Experts explore the TV industry's winners and losers during the health emergency

Experts explore the TV industry's winners and losers during the health emergency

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Friday, 22nd May 2020

Netflix will be the biggest winner from the health emergency, according to a snap poll taken at an RTS webinar on the impact of Covd-19 on the UK TV and related content industries.

Sixty eight per cent of those who voted predicted that the streaming giant would continue to gain from the crisis. 

Conversely, Channel 4 risked being the biggest loser.

However, there was a consensus that all UK broadcasters would survive the pandemic and that independent producers were most vulnerable as the economic downturn accelerates.

But there was disagreement over Netflix’s precise future among the panellists. Lindsey Clay, CEO of Thinkbox, which represents UK commercial broadcasters, suggested that more content owners would withdraw their shows from the platform to enable them to use it on their own OTT services.

“Third-party content like Friends and The Big Bang Theory are some of Netflix’s most popular shows,” she said. “Once more content owners withdraw their shows Netflix would look less attractive.”

Claire Enders, founder of Enders Analysis, disagreed. She insisted that the secret of Netflix’s success was the huge sums it invests on original series.

“That’s Netflix’s magic sauce - $50bn spent on content in the last eight years. Given how much Netflix spends I’m always surprised that it’s only responsible for 9% of all video viewed in the UK.”

The economic fallout from the pandemic was certain to have a profound impact on the UK TV sector, agreed the panellists.

Sean McGuire, managing director of consultancy Oliver & Ohlbaum, said the UK had never experienced “a downturn this deep” and forecast a “fairly profound structural shift” in the sector.

He was unsure whether the TV adverting market – already down by around 50% year-on-year – would ever recover.

Even an apparently secure business such as pay-TV sport faced an uncertain future. “Will people still be happy to pay out large monthly amounts for Sky Sport in the future?” asked McGuire.

Enders predicted a “great depression” in the UK once the Government’s furlough scheme ended, compounded by what she thought would be a hard Brexit.

"The BBC should do more to help the UK regions"

As for the TV industry receiving financial help from the state, Damian Green MP said the sector was not high on the list of those likely to receive a subsidy.

“ITV is big enough to look after itself,” said the MP. However, he did not share McGuire’s negativity regarding live TV sport. He predicted huge audiences would return once live professional sport resumed.  

Clay was optimistic regarding the future of TV advertising. She reminded everyone of its uniqueness to reach mass audiences safely and importance in driving economic activity. “It’s irreplaceable,” she opined.

She wondered if ITV was “really big enough to take care of itself.”

Asked to vote on the shape of the eventual economic recovery those listening to the webinar said the most likely outcome was a W-shaped recovery.

Enders said the companies that would survive were those that were vertically integrated like ITV and the BBC.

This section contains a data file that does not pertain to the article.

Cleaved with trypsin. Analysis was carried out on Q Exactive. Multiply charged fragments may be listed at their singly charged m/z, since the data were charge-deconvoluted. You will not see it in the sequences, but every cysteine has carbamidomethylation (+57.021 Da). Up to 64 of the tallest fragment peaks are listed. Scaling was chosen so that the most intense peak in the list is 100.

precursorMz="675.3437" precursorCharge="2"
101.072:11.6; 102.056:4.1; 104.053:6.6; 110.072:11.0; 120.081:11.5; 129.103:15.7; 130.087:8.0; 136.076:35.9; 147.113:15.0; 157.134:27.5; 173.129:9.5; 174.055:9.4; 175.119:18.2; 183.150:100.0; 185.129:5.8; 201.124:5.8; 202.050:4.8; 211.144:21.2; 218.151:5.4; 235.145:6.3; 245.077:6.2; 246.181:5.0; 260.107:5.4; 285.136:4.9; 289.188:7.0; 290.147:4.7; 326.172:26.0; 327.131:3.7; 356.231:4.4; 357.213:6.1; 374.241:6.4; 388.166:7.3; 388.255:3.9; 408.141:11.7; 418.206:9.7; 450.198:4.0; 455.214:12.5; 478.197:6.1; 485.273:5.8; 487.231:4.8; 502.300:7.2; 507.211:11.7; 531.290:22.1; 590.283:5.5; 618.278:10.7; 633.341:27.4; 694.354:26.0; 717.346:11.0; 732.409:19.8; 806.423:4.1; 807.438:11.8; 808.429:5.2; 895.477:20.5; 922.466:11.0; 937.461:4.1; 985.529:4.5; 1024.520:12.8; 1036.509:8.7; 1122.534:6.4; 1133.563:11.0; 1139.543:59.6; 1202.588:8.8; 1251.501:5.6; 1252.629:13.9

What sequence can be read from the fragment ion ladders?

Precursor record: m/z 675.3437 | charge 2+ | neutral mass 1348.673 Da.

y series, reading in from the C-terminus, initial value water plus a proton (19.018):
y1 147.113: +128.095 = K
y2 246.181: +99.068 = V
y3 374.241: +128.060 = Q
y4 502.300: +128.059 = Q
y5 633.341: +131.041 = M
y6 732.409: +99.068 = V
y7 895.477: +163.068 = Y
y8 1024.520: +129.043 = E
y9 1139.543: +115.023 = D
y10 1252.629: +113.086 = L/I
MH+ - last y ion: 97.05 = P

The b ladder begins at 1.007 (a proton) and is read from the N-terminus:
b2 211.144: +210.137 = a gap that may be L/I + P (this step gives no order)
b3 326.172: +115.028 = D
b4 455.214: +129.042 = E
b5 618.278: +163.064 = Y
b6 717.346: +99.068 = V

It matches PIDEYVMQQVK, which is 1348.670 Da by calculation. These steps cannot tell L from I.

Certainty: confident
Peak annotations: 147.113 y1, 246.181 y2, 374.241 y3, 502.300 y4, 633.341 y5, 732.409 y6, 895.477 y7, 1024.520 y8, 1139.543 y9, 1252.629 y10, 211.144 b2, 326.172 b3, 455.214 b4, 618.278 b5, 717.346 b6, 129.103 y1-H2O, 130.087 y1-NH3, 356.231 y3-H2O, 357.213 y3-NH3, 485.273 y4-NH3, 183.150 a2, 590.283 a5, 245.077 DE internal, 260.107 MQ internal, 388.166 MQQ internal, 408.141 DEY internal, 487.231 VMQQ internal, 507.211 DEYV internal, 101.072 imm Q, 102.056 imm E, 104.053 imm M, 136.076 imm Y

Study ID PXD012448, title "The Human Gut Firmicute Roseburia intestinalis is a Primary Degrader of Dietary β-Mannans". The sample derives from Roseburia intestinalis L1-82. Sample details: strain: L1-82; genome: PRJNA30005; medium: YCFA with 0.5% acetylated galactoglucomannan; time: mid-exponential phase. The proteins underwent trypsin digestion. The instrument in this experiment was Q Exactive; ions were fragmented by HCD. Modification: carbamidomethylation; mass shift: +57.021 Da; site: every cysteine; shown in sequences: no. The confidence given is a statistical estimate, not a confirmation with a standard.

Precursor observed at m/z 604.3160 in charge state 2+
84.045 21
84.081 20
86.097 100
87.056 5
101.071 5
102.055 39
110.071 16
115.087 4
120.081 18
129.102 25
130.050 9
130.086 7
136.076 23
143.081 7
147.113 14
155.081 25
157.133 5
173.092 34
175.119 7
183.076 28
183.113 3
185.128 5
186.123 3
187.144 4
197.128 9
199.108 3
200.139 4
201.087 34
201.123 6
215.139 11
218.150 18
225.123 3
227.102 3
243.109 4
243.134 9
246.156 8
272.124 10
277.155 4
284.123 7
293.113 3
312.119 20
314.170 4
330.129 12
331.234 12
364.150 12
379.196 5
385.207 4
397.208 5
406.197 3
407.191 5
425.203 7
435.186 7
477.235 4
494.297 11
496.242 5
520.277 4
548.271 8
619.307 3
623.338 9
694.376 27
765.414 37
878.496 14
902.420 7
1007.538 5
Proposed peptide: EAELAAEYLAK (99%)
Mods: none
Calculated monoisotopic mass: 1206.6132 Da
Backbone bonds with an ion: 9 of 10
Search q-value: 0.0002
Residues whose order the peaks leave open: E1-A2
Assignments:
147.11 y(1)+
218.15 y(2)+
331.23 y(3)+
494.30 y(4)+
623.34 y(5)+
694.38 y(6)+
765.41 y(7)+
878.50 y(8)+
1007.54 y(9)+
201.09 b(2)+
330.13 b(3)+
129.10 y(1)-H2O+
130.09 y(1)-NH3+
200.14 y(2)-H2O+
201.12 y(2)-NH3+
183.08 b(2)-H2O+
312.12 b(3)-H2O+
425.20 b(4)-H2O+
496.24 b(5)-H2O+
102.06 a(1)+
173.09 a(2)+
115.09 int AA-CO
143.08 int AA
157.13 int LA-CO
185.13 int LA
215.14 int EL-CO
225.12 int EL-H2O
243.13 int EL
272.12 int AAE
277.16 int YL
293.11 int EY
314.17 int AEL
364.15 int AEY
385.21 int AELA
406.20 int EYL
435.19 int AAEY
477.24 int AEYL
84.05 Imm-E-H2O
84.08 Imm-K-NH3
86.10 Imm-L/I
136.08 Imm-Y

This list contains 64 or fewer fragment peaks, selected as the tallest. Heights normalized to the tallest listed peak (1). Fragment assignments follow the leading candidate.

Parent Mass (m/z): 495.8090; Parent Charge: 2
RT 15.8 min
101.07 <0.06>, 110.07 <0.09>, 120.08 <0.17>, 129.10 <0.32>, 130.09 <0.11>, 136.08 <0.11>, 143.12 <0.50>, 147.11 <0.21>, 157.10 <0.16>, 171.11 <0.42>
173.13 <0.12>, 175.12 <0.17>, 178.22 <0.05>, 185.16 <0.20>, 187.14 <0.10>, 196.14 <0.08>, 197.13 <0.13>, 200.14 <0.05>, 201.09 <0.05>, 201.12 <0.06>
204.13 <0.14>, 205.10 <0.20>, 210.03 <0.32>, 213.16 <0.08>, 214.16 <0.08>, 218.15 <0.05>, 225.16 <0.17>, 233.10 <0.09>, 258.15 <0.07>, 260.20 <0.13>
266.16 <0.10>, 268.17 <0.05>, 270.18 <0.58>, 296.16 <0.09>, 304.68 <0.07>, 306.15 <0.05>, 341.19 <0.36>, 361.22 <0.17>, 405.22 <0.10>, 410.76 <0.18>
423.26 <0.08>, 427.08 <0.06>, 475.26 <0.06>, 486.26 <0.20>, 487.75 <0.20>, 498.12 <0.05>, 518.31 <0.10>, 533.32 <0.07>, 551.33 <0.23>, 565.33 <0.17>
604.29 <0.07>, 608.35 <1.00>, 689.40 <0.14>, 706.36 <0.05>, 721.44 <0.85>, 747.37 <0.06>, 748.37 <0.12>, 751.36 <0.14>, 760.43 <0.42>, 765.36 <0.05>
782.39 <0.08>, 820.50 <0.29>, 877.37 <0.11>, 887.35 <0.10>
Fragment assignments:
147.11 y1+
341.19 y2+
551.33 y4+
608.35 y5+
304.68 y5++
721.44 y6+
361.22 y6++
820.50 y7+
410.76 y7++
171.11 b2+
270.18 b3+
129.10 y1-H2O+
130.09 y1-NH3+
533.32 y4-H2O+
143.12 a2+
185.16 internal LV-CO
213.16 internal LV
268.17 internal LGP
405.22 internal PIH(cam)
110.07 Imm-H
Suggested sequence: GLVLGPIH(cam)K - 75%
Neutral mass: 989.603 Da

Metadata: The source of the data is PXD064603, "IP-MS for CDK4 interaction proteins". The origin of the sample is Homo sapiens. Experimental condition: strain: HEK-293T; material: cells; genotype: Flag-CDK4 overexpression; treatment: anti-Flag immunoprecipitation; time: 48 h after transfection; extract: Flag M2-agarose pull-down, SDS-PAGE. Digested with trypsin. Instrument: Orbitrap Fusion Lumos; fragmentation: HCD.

Channel 4 was vulnerable but had options in the event of a prolonged economic crisis such as selling its London HQ, closing some of its channels or merging with Channel 5.

There was agreement that another outright winner of the pandemic would be the recently launched streaming service Disney + - already in 50 million homes worldwide.

Green supported the continuance of the licence fee as a means of funding the BBC. “It shouldn’t work in theory, but it does in practice,” he said.

Enders said she was pleased that the pandemic had proved the overwhelming worth of the BBC, with the result that the debate over a subscription model for the BBC was now dead.  

Green suggested that the BBC could be persuaded to commission shows from a more diverse range of suppliers in order to ensure that the UK’s highly regarded small and medium-sized independent producers survived.

Enders, however, said that more needed to be done to shore up the financial security of indies – and that the UK should follow the examples of France, Germany and Italy who had all agreed to provide a financial lifeline for their audio-visual industries. Similarly, the US was providing state funds to ensure that Hollywood survived.

Green said that in future the BBC should do more to help the UK regions and emulate what it had done in Salford in other parts of the country.

Clay said that the coronavirus crisis must not allow regulators to get side- tracked from continuing to look at how the Silicon Valley behemoths distort the UK advertising market.

Regarding news, Green said that the pandemic had led to an increased appreciation of trusted PSB news organisations, not least Channel 4 News which had emerged as the most trusted news service in the UK.

“The public are now more savvy about structured disinformation,” he said.

Industry impact of Covd-19 was an RTS webinar held on May 21. It was chaired by journalist and media commentator Kate Bulkley. The producers were Jonathan Simon, Keith Underwood and Nigel Warner. A full report will be published in the June edition of Television.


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Netflix will be the biggest winner from the health emergency, according to a snap poll taken at an RTS webinar on the impact of Covd-19 on the UK TV and related content industries.